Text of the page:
Downhill bikes also are not endowed with the “granny gears” that enable cross-country bikes to more easily handle ascents. The Schooleys’ bikes have only nine gears — nine rings on the back, one in the front — specifically designed for powering downhill.
Other key differences between cross-country and downhill mountain bikes include: suspension travel (the distance that the wheels can move vertically within the bike frame), the “geometry angles” (the actual layout of the bike to hold a rider more securely while on a steep incline), and the wheel base (the distance between the center hubs of the front and rear wheels). Downhill bikes will have twice the suspension travel, more sharply angled forks and seat posts, and a longer wheel base.
By the time mid-July arrives, Shawn and Jacob will have habituated themselves to their new rides, will have “stickered up” their bikes and helmets with emblems of their sponsor, Fuel Clothing, and will have packaged their bikes for the flight to Colorado.
In Granby, their primary pre-race task, according to Shawn, will be learning the course. “In your practice days you have up to the race, you have to memorize that course,” he said. “I mean, you have to be able to sit at the top and see every rock and every corner and every bump. A lot of times the night before a race, I’ll dream about the course, even.
“I can still remember every rock and rut on that course from last year. You have to be able to memorize it, and you have to have your line. At any certain section, there’ll be multiple options to get through that section quickest. You need to find out what will conserve your momentum. Memorize the course and choose the best lines. Get all of that dialed in.”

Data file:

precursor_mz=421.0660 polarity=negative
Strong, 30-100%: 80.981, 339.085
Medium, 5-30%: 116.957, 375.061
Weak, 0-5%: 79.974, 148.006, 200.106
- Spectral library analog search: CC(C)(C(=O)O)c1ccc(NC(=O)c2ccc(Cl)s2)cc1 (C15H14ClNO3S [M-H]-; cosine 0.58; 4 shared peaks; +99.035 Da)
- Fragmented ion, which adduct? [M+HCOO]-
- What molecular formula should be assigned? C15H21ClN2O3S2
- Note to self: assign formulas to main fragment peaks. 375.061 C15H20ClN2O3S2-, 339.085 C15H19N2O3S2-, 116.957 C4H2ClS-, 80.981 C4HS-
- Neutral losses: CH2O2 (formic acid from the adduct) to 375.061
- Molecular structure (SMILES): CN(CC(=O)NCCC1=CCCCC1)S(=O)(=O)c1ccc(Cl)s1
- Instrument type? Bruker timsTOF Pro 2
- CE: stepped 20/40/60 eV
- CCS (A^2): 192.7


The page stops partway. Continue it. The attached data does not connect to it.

Knowing the course allows a rider to focus on the moment while racing and to make the fewest possible mistakes. Racers are timed individually on runs, like downhill skiers; after a series of runs, the fastest time wins. Usually, riders descend a course of one to two miles involving a drop of 1,000 to 2,000 vertical feet.
At nationals, the downhill riders race only once — no elimination heats, no multiple runs — just one shot to give it their best.
“With me, a lot of it is about the drive for perfection, personal perfection on a bicycle,” Shawn said. “A lot of times the difference between first place and 10th place will be less than a second. It’ll get down to hundredths, thousandths, of seconds. That’s why the perfect run is so important.”